Sitting with your knees below your waist places a lot of pressure on your lower back and makes remaining on the chair without slipping off a challenge.
Your hips should be approximately in line with your knees when both your feet are on the floor.
Read More >> Top 5 Best Floor Desks (2021 Review)
Sitting with very open legs, crossing your legs, sitting with your legs tucked underneath you, etc. Also results in placing unnecessary strain on your back and misaligning your spine.
What is the best way to sit at a desk all day?
If you can’t avoid being tied to your desk all day. Some of the things that we have discussed can help bring some relief.
Try to take regular breaks, we can often get sucked into our computer and fail to adjust our posture for hours on end.
Preferably try to get in some form of physical activity such as simple exercises or stretches.
Read More >> What are Ergonomic Hazards?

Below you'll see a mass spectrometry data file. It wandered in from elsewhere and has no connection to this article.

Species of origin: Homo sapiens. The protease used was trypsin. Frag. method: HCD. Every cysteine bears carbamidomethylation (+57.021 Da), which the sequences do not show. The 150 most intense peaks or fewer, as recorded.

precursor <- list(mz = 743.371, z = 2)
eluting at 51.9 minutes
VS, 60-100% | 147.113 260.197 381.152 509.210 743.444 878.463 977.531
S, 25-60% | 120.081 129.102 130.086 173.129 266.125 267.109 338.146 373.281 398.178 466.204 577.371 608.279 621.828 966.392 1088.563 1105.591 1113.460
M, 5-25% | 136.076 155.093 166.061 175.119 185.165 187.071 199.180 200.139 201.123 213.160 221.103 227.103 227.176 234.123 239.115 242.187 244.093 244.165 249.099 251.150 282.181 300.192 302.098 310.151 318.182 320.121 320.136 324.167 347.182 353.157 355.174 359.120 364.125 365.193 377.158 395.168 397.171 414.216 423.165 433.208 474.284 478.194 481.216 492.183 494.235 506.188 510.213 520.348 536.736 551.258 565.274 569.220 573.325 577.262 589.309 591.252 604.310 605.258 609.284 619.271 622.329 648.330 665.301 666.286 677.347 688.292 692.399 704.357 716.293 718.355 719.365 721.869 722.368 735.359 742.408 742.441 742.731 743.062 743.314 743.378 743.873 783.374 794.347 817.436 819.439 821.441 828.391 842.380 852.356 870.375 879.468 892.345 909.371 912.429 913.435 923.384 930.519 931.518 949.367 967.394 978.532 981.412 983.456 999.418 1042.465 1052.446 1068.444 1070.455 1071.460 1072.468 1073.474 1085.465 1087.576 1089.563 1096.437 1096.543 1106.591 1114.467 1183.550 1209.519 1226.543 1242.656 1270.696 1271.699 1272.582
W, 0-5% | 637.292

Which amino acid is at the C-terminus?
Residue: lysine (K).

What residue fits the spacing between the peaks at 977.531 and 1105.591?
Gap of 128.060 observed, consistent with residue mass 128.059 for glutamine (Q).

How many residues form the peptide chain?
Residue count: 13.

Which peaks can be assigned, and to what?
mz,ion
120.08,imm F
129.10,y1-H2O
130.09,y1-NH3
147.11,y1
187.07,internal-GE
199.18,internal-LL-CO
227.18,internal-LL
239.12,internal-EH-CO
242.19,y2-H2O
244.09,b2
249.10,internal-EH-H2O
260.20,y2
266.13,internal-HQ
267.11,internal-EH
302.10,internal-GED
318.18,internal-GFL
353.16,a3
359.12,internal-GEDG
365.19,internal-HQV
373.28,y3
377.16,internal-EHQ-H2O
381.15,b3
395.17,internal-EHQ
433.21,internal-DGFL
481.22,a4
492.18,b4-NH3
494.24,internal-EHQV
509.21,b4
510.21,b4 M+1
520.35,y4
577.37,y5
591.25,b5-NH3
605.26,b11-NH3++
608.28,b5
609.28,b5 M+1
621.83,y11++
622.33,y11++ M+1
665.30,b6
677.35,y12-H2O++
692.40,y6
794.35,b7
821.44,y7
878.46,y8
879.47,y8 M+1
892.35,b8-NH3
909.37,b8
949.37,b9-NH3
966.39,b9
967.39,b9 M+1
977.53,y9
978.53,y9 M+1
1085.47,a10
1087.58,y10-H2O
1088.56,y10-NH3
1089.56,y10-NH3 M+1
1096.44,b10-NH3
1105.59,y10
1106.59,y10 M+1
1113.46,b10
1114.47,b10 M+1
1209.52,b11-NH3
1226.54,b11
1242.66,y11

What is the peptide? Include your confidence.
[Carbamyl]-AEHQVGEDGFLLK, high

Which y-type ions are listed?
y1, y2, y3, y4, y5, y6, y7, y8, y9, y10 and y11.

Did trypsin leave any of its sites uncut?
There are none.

Attempt to remain conscious of your posture and how your back is feeling. Your body will often give you signs that your posture needs improvement so look out for them.
Create an environment that allows you to obtain the perfect posture. Make sure that you have the right-sized desk and chair.
Your screen should ideally be in line with your eye line. Investing in a quality chair is well worth the money. You will be more comfortable and your back will thank you in later life.
Otherwise, be sure to do exercises, stretches, yoga, etc. outside of work to strengthen your core and back muscles.
Having a good muscle tone will improve your posture better than anything else.
What is the healthiest way to sit?
The healthiest way to sit is not always the most comfortable at first. Your spine could be misaligned or shaped by years of incorrect posture.
Changing your posture takes some work so you need to put effort into changing the way that you sit.
We have discussed many things that make up a healthy sitting posture.
The first is the importance of getting the correct sized desk and chair and making sure that they are of high quality ergonomically speaking.
We discussed that it is better to lean slightly back versus straight up as it places less pressure on your spine.
This will place more pressure on your lumbar which is why good lumbar support for your chair is essential.
The healthiest way to sit is to try to minimize your time doing it.
Take regular breaks and try to move your back, shoulder, and neck muscles using exercises and stretches to avoid periods of prolonged pressure and strain.